We previously demonstrated that several epoxyeicosatrienoic acids (EETs) produce reductions in myocardial infarct size in rats and dogs. Since a recent study demonstrated the release of opioids in mediating the antinociceptive effect of 14,15-EET, we hypothesized that endogenous opioids may also be involved in mediating the cardioprotective effect of the EETs. To test this hypothesis, we used an in vivo rat model of infarction and a rat Langendorff model. In the infarct model, hearts were subjected to 30 min occlusion of the left coronary artery and 2 h reperfusion. Animals were treated with 11,12-EET or 14,15-EET (2.5 mg/kg) alone 15 min before occlusion or with opioid antagonists [naloxone, naltrindole, nor-binaltorphimine (nor-BNI), and d-Phe-Cys-Tyr-d-Trp-Om-Thr-Pen-Thr-NH2 (CTOP), a nonselective, a selective δ, a selective κ, and a selective μ receptor antagonist, respectively] 10 min before EET administration. In four separate groups, antiserum to Met- and Leu-enkephalin and dynorphin-A-(1–17) was administered 50 min before the 11,12-EET administration. Infarct size expressed as a percent of the area at risk (IS/AAR) was 63.5 ± 1.2, 45.3 ± 1.0, and 40.9 ± 1.2% for control, 11,12-EET, and 14,15-EET, respectively. The protective effects of 11,12-EET were abolished by pretreatment with either naloxone (60.5 ± 1.8%), naltrindole (60.8 ± 1.0%), nor-BNI (62.3 ± 2.8%), or Met-enkephalin antiserum (63.2 ± 1.7%) but not CTOP (42.0 ± 3.0%). In isolated heart experiments, 11,12-EET was administered to the perfusate 15 min before 20 min global ischemia followed by 45 min reperfusion in control hearts or in those pretreated with pertussis toxin (48 h). 11,12-EET increased the recovery of left ventricular developed pressure from 33 ± 1 to 45 ± 6% (P < 0.05) and reduced IS/AAR from 37 ± 4 to 20 ± 3% (P < 0.05). Both pertussis toxin and naloxone abolished these beneficial effects of 11,12-EET. Taken together, these results suggest that the major cardioprotective effects of the EETs depend on activation of a Gi/o protein-coupled δ- and/or κ-opioid receptor.
- infarct size
- area at risk
arachidonic acid is metabolized to various biologically active eicosanoids by cyclooxygenase, lipoxygenase, and the cytochrome P450 (CYP) monooxygenase pathways (21). We and others have recently found that activation of the CYP epoxygenase pathway by overexpressing CYP2J2 or knocking out soluble epoxide hydrolase (sEH) (19,20) or by administering exogenous epoxyeicosatrienoic acids (EETs) (19) results in an improvement in the recovery of contractile function in isolated perfused mouse hearts (19, 20) subjected to global ischemia and reperfusion and a reduction in infarct size in intact canine, rat, and mouse hearts (10, 15, 16, 19). Although it is assumed that the beneficial effects of CYP2J2 overexpression or sEH knockouts are the result of an increase in endogenous EETs, there is no direct evidence that the protective actions of these two interventions are actually the result of the actions of EETs on a specific EET membrane receptor since one has not been identified.
Nevertheless, there have been several recent reports (2, 5, 24) which suggest that EETs may be acting directly or indirectly on several G protein-coupled receptors. Evidence for a direct action of the EETs on a G protein-coupled receptor has recently been demonstrated by Behm and colleagues (2), in which they demonstrated that the EETs selectively bound to a thromboxane receptor (TP). They found that 14,15-EET blocked the vasoconstrictor effect of the TP agonist U-46619 in mice with knockout of the large-conductance Ca2+-activated K+ channel and the transient receptor potential cation channel subfamily V member 4 cation channels in aorta. These two channels have previously been thought to be responsible for the vasodilator effect of the EETs and dihydroxyepoxyeicosatrienoic acids (DHETs) (2).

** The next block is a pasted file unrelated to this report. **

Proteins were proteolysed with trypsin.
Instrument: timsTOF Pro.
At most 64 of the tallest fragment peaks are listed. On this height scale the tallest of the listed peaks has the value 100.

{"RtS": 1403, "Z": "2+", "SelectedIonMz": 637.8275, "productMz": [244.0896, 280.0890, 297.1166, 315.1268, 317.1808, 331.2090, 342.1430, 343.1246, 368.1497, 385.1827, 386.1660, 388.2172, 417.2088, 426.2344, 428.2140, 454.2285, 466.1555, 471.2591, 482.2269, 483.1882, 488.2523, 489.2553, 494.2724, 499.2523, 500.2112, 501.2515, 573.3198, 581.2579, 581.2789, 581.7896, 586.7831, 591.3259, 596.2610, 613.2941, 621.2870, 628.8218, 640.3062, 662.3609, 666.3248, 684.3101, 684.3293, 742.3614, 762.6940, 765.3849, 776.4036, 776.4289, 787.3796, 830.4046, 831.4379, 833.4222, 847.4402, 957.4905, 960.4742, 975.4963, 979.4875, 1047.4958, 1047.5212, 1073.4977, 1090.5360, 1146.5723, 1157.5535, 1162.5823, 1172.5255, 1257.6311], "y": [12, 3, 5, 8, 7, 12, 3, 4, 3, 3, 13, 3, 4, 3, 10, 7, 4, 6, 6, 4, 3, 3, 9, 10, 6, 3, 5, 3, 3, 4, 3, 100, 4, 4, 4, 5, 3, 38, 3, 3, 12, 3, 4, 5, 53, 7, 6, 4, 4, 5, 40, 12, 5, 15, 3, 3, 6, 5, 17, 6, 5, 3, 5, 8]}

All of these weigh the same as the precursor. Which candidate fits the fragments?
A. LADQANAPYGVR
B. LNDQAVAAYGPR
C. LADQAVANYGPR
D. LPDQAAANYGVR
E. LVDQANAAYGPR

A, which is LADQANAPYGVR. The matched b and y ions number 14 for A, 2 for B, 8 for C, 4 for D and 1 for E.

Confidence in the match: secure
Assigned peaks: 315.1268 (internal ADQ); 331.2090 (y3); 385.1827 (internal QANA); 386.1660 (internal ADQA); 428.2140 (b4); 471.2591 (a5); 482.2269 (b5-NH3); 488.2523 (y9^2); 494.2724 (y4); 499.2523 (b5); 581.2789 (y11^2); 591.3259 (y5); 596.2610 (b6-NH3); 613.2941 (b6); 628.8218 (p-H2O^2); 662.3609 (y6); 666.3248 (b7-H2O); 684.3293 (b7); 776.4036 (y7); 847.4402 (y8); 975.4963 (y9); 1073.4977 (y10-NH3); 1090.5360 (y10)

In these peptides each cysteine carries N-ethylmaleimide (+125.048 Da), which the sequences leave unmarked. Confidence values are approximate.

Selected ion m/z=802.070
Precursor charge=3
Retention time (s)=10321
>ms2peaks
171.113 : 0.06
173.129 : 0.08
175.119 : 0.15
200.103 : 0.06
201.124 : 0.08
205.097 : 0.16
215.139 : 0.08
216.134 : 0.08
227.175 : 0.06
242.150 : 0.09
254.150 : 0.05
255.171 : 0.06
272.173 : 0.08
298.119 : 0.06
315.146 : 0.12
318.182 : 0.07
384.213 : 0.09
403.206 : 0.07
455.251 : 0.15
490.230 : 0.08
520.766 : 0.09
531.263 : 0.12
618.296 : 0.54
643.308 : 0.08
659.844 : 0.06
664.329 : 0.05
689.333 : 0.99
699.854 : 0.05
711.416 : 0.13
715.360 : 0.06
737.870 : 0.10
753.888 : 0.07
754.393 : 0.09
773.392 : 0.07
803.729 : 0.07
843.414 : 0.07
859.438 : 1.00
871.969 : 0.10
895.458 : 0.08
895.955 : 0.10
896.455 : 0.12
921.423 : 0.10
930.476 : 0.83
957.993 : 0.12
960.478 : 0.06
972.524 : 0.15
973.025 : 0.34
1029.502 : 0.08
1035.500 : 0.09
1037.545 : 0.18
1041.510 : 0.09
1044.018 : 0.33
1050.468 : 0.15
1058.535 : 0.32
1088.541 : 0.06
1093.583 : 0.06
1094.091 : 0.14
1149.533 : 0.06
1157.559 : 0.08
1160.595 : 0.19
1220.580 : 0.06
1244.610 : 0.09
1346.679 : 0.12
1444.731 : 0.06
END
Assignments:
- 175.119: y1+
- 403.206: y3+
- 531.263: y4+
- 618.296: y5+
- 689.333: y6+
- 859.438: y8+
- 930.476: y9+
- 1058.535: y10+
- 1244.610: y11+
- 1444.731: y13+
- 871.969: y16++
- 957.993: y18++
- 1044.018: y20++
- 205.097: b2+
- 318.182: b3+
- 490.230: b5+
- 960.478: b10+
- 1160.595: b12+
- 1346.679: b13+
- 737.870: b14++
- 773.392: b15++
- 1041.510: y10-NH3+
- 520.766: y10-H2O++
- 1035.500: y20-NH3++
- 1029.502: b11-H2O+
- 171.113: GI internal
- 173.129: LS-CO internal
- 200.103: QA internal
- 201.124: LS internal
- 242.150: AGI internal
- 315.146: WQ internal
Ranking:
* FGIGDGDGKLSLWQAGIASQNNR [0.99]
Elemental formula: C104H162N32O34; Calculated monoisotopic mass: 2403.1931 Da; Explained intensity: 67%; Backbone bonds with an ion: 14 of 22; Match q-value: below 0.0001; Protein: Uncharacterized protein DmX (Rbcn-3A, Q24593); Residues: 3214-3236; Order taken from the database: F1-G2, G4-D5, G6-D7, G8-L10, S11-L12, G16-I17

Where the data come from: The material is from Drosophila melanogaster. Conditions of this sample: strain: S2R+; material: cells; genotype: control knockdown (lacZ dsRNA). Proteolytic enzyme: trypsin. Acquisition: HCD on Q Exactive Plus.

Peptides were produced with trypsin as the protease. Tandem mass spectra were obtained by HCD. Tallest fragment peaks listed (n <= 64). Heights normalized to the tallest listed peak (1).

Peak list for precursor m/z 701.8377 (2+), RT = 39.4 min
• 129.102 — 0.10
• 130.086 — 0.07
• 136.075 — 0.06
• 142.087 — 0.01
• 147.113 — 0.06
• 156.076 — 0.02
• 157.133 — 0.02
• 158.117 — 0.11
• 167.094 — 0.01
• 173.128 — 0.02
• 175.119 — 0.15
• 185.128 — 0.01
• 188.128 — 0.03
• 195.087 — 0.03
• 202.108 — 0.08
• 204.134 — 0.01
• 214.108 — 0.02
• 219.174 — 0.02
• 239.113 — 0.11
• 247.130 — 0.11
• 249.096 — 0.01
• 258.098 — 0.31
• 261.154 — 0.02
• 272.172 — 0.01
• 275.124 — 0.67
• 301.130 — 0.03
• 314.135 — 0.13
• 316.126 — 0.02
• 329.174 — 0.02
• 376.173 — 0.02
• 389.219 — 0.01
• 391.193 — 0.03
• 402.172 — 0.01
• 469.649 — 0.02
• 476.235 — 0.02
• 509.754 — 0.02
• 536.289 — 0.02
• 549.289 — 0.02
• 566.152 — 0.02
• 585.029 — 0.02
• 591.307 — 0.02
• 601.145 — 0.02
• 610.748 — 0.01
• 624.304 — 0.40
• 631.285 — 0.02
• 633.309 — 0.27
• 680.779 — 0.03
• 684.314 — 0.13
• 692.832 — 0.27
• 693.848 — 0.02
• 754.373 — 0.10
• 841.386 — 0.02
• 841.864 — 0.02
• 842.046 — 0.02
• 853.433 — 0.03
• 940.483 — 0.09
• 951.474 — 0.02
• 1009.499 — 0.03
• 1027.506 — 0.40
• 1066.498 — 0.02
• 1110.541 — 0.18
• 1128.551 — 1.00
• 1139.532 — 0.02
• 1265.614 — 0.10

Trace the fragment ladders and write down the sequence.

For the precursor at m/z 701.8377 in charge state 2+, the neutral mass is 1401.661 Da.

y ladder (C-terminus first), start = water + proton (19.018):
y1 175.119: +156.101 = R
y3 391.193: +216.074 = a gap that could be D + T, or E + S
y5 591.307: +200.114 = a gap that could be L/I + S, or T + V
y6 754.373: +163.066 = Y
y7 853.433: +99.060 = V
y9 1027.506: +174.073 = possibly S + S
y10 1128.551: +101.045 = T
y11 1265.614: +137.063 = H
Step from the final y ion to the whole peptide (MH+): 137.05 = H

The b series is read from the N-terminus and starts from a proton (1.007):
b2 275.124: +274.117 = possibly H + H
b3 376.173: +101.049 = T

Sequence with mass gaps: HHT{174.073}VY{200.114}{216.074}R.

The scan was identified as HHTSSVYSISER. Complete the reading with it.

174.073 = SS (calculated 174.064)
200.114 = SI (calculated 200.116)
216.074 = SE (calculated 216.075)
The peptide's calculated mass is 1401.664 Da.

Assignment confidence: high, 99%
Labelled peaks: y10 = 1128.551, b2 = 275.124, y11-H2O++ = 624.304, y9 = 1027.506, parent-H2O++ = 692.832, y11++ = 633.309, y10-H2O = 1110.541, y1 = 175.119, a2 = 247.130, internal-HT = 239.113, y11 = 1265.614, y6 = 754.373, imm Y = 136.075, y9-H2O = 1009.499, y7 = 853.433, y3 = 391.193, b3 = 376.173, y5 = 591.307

An indirect effect of EETs to produce an antinociceptive effect via the activation of opioid receptors in the rat ventrolateral periaqueductal gray (vlPAG) has recently been demonstrated by Terashvilli et al. (24). The rat tail-flick response was shown to be blocked by 14,15-EET microinjected in the vlPAG. However, the tail-flick inhibition produced by 14,15-EET was blocked by intra-vlPAG pretreatment with antiserum against β-endorphin or Met-enkephalin, by the μ-opioid receptor antagonist d-Phe-Cys-Tyr-d-Trp-Om-Thr-Pen-Thr-NH2 (CTOP), or the δ-opioid receptor antagonist naltrindole but not by the κ-opioid receptor antagonist nor-binaltorphimine (nor-BNI) or dynorphin antiserum. These effects were shown to be independent of 14,15-EET specific binding to the μ- or δ-opioid receptor directly, and it was hypothesized that EET activates β-endorphin and Met-enkephalin to produce antinociception in rats. Thus, based on these studies and previous work from several laboratories (4, 13, 17, 28) that have shown an important effect of opioids to produce cardioprotection in many models of ischemia-reperfusion, we hypothesized that EETs may be releasing or activating opioid receptors in the heart to produce a part of their anti-infarct effect during ischemia and/or reperfusion. To test this hypothesis, we used an in vivo rat infarct model and a rat Langendorff model and measured the cardioprotective effects of 11,12- and 14,15-EET in the absence and presence of nonselective and selective opioid antagonists and antisera for several endogenous opioid peptides known to be released in the rat heart (25, 27, 28) during stress.
MATERIALS AND METHODS
All experiments conducted in this study were in accordance with the Position of the American Heart Association on Research and Animal Use adopted by the American Heart Association and approved by the Institutional Animal Care and Use Committee of the Medical College of Wisconsin. The Medical College of Wisconsin is accredited by the American Association of Laboratory Animal Care.